Invasive Plants of the Midwest: Plants that are not native to the Midwest, and which cause (or are likely to cause) harm to environmental, economic, and/or human health.


2021 Membership Drive: You can help MIPN enact its mission by becoming a member or renewing your membership. All the details are here!

Mystery Seeds: Check out our July 2020 special bulletin with links to jurisdictional resources for dealing with any unexpected deliveries of mystery seeds. No matter where you are, please don't open, plant, compost or trash the seeds as they have the potential to be invasive. 

WIGL is Here!!! After about a year and a half of work, MIPN is excited to launch the new website for the Woody Invasives of the Great Lakes Collaborative at Do you have questions about how to identify or control woody invasive plants? Or about how they are regulated? Find your answers via WIGL.

Your Opinion Wanted! We have an open questionnaire (launched June 2020) to gather user opinions about our regional plant list. It should only take about 10 minutes to fill out! Thanks in advance!

Public Gardens as Sentinels against Invasive Plants (PGSIP) Article in APGA's Public Garden Magazine Click here to view the article (starting on page 12 of the pdf file), co-authored by Clair Ryan, MIPN Coordinator; MIPN Board members Kurt Dreisilker and Theresa Culley, and Jessica Schuler of the New York Botanical Garden. The PGSIP project is developing guidance and a central database to allow public gardens and arboreta to share data and serve as early detectors of plants escaping cultivation before they become widely distributed.

Media Coverage page Click here to quickly find published articles about MIPN projects as well as those that reference or quote MIPN. We anticipate more to come later this year. This page can also be accessed through the Publications drop-down menu, accessible from any landing page.

Resources to Locate Native Plant and Ecological Service Providers in the Midwest Click here to access two new directories intended to promote post-control revegetation with native plants. The directories were compiled by MIPN with support from the US Forest Service and are intended for CWMAs/CISMAs/PRISMs and other land managers.



*NEW* Woody Landscape Alternatives Brochure – We have a brand new brochure to help home and business owners choose beautiful alternatives to invasive trees, shrubs and woody vines. Download the pdf free here and learn more about how to order free copies for local distribution at the WIGL website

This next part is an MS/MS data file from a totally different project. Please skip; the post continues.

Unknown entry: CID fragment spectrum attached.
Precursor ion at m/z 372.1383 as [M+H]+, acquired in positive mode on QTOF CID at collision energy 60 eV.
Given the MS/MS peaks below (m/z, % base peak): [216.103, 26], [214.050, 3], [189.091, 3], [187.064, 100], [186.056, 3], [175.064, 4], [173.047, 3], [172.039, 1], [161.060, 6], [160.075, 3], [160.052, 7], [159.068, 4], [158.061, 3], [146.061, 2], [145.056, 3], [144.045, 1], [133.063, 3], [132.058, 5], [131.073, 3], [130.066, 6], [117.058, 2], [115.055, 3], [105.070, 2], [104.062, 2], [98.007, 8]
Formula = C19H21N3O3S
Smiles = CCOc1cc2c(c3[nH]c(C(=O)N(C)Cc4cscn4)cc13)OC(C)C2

Free Publications: Revegetating with Natives – MIPN recently worked with USFS to develop two short guides for people looking to revegetate with native plants to ward off invasives; one for homeowners/gardeners and one for managers of larger natural areas. Download the pdfs free here or read about how you can customize and co-brand these as outreach materials here.

Invasive Plants of the Chicago Region ID videos – The Morton Arboretum has a new YouTube playlist featuring helpful invasive plant identification videos. We recommend subscribing because new videos are being added! We also have lots of other helpful ID tools linked on our education page

Land Manager's Guide to Developing an Invasive Plant Management Plan – This guidance document was prepared by U.S. Fish & Wildlife Service's Pacific Southwest Region, Inventory and Monitoring Initiative, and the California Invasive Plant Council to assist in the planning process and focus limited resources toward the greatest conservation benefit wherever invasive plant management is necessary. View the pdf here

Ornamental Invasives/Invasive Plants in Trade – Check out MIPN’s video describing the threats posed by ornamental plants with invasive tendencies. The video highlights common buckthorn, Japanese barberry, winged burning bush, and Callery pear. For more information about Callery pear, watch this webinar presented by MIPN Board member and plant population biologist Dr. Theresa Culley of the University of Cincinnati.

Newsletter Archives – Check out the web archive of our newsletters, from 2017 to present. We will be adding more back issues over time. To stay up-to-date, subscribe to our eNewsletter

Social Media – Come visit us on Facebook and Twitter for all the latest on invasive plants in the Midwest, including relevant events and news.